Below is an animated display of 100 simulations (as above) but with the true density and the two estimated densities (one from the original data and one from the reflected data). That there is bias near the boundaries is pretty clear when using density with just the original data. • '+1' Seems to be working fine. I read that the reflection methods was particularly efficient when $f'(x)$ the derivative of the density was equal to zero when evaluated at the boundary. This is offcourse the case for the uniform distribution. Could be interesting to see how this methods fares with for example the exponential distribution as data generating (I expect the logspline may do better in that case). Feb 21, 2020 at 16:35
• The logspline approach does indeed work better for estimating the density at the lower boundary of zero for the exponential distribution. But it will depend on the application of the results as to if there is any "practical" difference. One computational issue (which should not be the most important issue) is that the reflection approach is more likely to be readily implemented in a variety of statistics packages as not all have logspline functions available.
– JimB
Feb 21, 2020 at 17:24

I do not know if it is interesting (given the original quesiton and the answers it already received) but, I would like to suggest an alternative method. It could maybe be useful to somebody in the future as well (I hope at least) :-).

If you worry about bounday effects of your density smoothing method I would suggest to use P-splines (see Eilers and Marx, 1991 - the authors specifically talk about boundary bias in density smoothing in par 8). Quoting Eilers and Marx,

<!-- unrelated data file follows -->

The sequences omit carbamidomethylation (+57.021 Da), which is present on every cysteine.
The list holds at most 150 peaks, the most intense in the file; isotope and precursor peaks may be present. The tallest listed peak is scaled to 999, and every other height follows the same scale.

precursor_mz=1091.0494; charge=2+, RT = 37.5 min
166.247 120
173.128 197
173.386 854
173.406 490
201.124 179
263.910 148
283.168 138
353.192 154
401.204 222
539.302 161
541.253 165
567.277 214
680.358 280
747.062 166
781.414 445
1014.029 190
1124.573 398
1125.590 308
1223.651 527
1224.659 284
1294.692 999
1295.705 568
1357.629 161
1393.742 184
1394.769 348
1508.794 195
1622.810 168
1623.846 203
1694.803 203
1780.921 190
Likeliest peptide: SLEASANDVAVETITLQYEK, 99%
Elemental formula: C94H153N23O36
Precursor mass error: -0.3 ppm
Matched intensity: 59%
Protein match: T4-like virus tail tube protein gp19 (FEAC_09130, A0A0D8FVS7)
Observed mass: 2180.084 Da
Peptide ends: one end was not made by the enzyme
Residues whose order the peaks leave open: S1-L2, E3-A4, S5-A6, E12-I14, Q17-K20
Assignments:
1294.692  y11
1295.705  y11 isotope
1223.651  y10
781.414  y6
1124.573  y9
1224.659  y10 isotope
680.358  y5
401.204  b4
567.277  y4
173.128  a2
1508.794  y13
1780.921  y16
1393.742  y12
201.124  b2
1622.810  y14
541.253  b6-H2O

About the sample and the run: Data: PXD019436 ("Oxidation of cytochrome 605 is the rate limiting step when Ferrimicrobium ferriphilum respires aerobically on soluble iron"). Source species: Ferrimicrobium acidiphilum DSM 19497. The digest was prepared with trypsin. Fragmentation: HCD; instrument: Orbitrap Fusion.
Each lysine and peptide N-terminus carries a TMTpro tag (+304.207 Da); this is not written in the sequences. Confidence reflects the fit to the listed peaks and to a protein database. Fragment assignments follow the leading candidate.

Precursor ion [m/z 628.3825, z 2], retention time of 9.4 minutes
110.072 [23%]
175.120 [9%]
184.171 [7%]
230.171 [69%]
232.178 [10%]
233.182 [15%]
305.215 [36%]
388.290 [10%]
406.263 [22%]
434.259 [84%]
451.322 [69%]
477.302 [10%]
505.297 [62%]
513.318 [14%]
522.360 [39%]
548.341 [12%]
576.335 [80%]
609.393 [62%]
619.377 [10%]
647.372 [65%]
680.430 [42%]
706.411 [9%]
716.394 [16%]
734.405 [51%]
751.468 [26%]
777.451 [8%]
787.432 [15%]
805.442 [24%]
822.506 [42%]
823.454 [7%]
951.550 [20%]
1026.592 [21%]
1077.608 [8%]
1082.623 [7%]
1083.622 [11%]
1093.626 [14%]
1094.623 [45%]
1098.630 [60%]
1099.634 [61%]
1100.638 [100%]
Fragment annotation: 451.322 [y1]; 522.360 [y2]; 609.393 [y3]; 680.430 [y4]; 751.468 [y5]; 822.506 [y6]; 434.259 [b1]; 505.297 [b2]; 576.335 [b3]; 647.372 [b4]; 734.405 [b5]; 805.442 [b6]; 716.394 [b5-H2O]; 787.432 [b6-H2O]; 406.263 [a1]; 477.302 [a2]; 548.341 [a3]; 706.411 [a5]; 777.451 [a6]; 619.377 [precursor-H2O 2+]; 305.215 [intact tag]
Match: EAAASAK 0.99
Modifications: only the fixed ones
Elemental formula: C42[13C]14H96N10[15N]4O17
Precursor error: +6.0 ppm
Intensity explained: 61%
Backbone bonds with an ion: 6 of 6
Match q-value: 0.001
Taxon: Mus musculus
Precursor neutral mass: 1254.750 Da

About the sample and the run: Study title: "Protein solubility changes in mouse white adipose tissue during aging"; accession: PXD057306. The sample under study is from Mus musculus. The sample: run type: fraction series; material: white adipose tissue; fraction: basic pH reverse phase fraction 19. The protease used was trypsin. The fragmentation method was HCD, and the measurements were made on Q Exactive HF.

the P-spline density smoother is not troubled by boundary effects, as for instance kernel smoothers are.

In general, P-splines combine B-splines and finite difference penalties. The density smoothing problem is a special case of GLM. So we just need to parameterize our smoothing problem accordingly.

To answer the original question I will consider data grouped in a histogram fashion. I will indicate with $$y_{i}$$ the count (but the reasoning can be adapted to the density case as well) of observations falling in the bin/bar $$u_{i}$$. To smooth these data I will use the following ingredients:

• the smoother: Whittaker smoother (special case of P-splines, the bases is the identity matrix)
• first order difference penalty
• IWLS algorithm to maximize my penalized likelihood (eq 36 in the reference)
$$L = \sum_{i} y_{i} \log \mu_{i} - \sum_{i} \mu_{i} - \lambda \sum_{i} (\Delta^{(1)} \eta_{i})^{2}$$ with $$\mu_{i} = \exp(\eta_{i})$$.

The results are produced by the code below for a fixed value of $$\lambda$$ (I left some comments to make it easier to read I hope). As you will notice form the results, the $$\lambda$$ parameter regulates the smoothness of the final estimates. For a very high $$\lambda$$ we obtaine a pretty flat line.

library(colorout)

# Simulate data
set.seed(1)
N = 10000
x = runif(N)

# Construct histograms
his = hist(x, breaks = 50, plot = F)
X = his$$counts u = his$$mids

# Prepare basis (I-mat) and penalty (1st difference)
B = diag(length(X))
D1 = diff(B, diff = 1)
lambda = 1e6 # fixed but can be selected (e.g. AIC)
P = lambda * t(D1) %*% D1

# Smooth
tol = 1e-8
eta = log(X + 1)
for (it in 1:20)
{
mu = exp(eta)
z = X - mu + mu * eta
a = solve(t(B) %*% (c(mu) * B) + P, t(B) %*% z)
etnew = B %*% a
de = max(abs(etnew - eta))
cat('Crit', it, de, '\n')
if(de < tol) break
eta = etnew
}

# Plot
plot(u, exp(eta), ylim = c(0, max(X)), type = 'l', col = 2)
lines(u, X, type = 'h')


To conclude, I hope my suggestion is clear enough and replies (at least partially) the original question. • Looks interesting. Feb 21, 2020 at 16:31